The ratings of the Conservatives and their leader then lurched rightwards when the party came to power in 2010, however, and remained largely consistent thereafter – during his time as prime minister Cameron’s score averaged +44 and his party’s +48.

Theresa May was seen as further to the right than Cameron (averaging +54 as PM) and the Conservatives likewise under her (averaging +57).

Perceptions of the party tacked rightwards seven points when Boris Johnson took over, from +55 in the final May poll to +62 in the first Johnson one. Johnson himself started with a more right wing score still (+69), although this receded to be closer to that of his party, both of which tacked slightly more towards the centre. Over his time as prime minister, Johnson’s score averaged +63 and the Tories’ averaged +59.

YouGov only managed to conduct this survey question once during Liz Truss’s short tenure, during which she scored +68. Unfortunately, this was not a survey where we also asked about the parties, but prior evidence would suggest perceptions of the Tories similarly shifted rightwards.

Rishi Sunak started in the same ballpark as Theresa May, at +55, and has averaged +54 during his time in office so far. Perceptions of the Conservative during this time have on average been a similar +58.

Part of the upshot of this rightwards shift is that since 2019 the Conservatives have been seen as being about as right wing as UKIP used to be. In five polls from summer 2014 to summer 2016, UKIP averaged a right wing score of +60. Nigel Farage’s own score matched, at +59.

Perceptions of UKIP and its spiritual successor Reform UK have drifted rightwards since that point – polls in 2017 and 2019 had UKIP on +67 and +69 respectively, while an October 2023 poll had Reform UK on +68 and Farage on the same – notably to the right of the current Conservatives.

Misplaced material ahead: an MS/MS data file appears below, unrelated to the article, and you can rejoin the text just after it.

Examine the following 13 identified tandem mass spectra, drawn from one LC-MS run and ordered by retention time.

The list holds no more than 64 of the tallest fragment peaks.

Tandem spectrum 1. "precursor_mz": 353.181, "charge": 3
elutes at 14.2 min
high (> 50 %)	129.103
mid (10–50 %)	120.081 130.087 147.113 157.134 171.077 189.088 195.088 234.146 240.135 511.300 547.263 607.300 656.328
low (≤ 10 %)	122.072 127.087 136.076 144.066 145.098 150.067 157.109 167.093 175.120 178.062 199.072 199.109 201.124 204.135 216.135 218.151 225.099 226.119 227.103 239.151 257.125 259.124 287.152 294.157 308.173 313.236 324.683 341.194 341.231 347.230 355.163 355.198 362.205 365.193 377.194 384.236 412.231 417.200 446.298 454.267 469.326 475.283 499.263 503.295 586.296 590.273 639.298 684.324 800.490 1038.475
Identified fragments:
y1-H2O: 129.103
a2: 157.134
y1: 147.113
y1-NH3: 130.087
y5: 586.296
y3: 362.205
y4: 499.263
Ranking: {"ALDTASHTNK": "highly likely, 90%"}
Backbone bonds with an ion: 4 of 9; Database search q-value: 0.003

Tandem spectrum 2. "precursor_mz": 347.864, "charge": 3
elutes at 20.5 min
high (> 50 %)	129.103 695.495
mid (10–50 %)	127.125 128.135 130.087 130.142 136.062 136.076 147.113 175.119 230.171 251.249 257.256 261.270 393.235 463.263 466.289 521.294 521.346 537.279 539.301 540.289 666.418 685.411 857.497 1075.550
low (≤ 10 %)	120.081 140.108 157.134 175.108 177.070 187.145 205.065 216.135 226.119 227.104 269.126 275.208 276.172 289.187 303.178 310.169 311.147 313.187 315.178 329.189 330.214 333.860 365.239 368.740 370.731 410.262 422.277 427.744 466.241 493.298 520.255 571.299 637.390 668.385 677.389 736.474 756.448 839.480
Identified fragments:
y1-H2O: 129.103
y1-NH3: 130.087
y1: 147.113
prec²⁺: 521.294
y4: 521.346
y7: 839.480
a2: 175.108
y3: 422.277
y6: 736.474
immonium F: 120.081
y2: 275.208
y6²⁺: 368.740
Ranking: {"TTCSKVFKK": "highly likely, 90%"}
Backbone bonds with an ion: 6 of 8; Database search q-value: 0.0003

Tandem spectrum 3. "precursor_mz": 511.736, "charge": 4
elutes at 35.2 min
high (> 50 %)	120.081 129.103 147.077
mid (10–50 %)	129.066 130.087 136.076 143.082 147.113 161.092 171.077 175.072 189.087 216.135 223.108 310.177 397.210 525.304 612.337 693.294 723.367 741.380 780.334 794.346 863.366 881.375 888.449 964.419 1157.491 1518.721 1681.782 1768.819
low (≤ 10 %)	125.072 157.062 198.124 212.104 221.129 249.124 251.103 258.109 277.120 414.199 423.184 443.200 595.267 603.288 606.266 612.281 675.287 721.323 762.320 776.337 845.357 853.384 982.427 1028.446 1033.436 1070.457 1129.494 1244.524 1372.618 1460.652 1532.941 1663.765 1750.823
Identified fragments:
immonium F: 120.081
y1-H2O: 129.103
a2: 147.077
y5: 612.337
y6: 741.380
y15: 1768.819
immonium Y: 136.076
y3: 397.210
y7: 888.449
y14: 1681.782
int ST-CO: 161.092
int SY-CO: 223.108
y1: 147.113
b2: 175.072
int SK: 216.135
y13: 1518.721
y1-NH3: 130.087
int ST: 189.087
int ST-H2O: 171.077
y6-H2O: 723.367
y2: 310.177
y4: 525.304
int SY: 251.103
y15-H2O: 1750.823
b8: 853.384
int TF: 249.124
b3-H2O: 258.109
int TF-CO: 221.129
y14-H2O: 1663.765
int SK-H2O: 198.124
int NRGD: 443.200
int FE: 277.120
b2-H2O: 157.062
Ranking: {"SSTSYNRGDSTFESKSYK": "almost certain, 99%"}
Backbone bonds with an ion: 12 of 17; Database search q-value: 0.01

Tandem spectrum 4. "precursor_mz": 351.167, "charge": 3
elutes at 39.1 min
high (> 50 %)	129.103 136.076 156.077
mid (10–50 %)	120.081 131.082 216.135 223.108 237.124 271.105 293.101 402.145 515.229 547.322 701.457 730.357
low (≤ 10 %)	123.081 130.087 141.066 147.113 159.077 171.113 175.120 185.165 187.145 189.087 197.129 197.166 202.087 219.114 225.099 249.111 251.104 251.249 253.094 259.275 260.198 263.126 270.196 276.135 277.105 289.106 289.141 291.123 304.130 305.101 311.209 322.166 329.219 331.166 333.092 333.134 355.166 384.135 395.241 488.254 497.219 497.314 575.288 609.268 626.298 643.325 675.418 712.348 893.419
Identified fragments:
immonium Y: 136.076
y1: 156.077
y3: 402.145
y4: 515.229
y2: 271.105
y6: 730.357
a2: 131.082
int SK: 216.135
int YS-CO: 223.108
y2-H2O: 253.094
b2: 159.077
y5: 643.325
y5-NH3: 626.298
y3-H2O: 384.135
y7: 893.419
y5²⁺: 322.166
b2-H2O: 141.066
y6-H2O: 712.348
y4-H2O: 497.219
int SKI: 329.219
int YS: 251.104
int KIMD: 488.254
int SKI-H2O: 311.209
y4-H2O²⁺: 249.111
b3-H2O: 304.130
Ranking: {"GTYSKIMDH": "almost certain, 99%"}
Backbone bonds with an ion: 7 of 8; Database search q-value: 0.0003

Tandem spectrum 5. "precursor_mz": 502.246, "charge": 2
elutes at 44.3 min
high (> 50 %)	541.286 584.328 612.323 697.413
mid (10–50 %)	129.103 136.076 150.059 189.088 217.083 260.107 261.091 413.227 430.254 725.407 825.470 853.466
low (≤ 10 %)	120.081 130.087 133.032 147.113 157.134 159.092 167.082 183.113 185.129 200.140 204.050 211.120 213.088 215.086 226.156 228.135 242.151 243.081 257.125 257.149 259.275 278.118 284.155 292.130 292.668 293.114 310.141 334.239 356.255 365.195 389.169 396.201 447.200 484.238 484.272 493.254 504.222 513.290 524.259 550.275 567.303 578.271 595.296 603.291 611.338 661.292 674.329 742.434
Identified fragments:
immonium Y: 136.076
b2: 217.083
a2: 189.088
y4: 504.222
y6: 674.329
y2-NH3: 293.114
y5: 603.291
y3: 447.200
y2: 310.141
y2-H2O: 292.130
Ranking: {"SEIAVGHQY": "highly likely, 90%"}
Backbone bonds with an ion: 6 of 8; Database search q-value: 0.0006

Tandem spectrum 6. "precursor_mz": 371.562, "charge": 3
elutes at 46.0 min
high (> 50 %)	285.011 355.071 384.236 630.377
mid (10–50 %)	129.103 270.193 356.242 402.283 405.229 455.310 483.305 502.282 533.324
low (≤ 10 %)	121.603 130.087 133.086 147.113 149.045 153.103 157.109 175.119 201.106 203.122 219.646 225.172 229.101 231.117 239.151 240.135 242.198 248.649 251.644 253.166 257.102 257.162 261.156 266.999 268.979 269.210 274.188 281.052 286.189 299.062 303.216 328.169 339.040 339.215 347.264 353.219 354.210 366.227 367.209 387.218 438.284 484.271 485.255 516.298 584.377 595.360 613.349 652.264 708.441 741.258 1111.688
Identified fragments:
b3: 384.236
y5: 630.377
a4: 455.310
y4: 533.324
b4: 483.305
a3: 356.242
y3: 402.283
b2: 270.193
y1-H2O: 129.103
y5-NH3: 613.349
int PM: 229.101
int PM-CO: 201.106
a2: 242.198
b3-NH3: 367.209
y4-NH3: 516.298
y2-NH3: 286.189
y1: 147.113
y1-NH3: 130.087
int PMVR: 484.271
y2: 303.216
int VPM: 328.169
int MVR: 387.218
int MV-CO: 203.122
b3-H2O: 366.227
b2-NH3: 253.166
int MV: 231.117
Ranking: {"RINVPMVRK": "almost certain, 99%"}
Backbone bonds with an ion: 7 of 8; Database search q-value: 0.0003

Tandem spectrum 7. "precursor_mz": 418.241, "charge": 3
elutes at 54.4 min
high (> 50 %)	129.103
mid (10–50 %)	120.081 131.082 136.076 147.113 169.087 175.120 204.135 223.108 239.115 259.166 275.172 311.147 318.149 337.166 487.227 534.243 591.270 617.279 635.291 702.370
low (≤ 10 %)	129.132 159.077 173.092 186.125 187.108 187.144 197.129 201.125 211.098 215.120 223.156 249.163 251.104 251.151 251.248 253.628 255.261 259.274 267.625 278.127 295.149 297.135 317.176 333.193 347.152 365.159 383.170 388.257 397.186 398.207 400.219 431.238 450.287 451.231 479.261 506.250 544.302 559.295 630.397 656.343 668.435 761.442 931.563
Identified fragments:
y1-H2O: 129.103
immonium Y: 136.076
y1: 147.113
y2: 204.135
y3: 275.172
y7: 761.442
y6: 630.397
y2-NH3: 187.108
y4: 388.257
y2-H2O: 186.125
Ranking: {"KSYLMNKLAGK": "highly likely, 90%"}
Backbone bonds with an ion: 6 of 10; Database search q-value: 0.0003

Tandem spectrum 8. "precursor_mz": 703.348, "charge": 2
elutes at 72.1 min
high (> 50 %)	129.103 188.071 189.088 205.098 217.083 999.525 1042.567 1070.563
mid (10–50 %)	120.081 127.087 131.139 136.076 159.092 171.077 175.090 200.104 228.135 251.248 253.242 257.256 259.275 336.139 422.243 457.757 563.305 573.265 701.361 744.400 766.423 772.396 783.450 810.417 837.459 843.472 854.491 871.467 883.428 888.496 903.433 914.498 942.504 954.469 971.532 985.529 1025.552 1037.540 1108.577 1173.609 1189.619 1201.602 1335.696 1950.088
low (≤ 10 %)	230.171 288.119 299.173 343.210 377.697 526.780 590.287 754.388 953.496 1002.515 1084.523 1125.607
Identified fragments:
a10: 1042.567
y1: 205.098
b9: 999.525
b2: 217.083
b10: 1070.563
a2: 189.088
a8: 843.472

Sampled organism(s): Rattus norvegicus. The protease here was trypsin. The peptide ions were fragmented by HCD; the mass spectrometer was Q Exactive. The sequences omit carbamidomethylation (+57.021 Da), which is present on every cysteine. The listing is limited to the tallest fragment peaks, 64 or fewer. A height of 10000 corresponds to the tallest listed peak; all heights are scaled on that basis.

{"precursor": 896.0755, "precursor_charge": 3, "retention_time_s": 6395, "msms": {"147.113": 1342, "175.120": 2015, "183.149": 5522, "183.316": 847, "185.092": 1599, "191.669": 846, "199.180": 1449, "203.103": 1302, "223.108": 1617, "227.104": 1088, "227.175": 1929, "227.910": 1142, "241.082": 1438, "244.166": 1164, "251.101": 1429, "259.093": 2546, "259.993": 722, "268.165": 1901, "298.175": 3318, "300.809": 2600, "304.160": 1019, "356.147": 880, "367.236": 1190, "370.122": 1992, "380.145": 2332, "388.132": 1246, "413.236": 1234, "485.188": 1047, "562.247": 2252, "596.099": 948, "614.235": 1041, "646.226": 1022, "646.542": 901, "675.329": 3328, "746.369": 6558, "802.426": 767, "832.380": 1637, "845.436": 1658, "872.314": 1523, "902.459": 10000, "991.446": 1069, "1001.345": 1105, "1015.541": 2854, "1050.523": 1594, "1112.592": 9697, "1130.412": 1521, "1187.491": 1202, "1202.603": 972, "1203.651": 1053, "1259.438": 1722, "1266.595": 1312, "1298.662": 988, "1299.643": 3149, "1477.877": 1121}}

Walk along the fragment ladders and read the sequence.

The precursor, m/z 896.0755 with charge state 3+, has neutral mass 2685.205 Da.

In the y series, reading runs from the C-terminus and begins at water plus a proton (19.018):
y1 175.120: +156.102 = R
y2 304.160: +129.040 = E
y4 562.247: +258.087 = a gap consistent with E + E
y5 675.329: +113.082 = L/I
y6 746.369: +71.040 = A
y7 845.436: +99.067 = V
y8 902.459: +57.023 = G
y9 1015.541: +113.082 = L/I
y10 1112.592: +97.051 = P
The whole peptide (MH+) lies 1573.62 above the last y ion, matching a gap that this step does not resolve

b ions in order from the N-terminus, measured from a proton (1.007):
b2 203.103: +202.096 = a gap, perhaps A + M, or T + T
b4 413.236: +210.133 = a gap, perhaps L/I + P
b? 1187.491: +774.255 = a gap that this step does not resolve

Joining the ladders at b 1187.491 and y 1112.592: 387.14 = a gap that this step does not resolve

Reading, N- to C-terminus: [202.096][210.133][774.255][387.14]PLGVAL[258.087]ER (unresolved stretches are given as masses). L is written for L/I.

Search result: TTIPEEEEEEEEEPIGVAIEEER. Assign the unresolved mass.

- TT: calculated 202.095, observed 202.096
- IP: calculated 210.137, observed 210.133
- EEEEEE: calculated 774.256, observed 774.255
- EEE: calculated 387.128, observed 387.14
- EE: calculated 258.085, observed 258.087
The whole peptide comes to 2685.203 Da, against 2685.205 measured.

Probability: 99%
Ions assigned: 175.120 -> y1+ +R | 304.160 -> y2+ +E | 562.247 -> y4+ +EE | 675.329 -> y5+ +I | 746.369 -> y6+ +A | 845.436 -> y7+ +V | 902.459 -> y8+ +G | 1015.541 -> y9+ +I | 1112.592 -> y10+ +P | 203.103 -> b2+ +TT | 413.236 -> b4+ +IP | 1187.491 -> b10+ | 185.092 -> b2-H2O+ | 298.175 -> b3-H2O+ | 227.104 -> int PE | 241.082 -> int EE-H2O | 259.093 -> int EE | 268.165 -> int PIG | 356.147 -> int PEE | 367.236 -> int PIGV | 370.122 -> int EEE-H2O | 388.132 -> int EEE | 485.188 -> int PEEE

The Liberal Democrats

The Liberal Democrats are seen as being noticeably more to the left than they were when we first started tracking the party in 2006. During the latter part of Charles Kennedy’s leadership the party averaged -16 – unfortunately Kennedy himself was not covered during this time period, although two polls from 2002 and 2005 had him on -22 and -21 respectively.

Prior to the party joining the coalition government, the Lib Dems under Nick Clegg averaged a more centrist score of -11. This shifted immediately rightwards upon entering government (from -17 to -4), and averaged -5 over the coalition period. Nick Clegg himself averaged -11 before becoming deputy prime minister and +1 thereafter.

The party has drifted leftwards in the public mindset since then. Under Tim Farron the party averaged -13, then -23 under Cable, -30 under Swinson, and -29 under Davey. These ratings closely matched those of the leaders; Davey himself has averaged -26 during his time as leader.

In historical terms, this puts current perceptions of the Lib Dems somewhere between Gordon Brown’s Labour and Ed Miliband’s Labour.

Tables coming shortly

Photo: Getty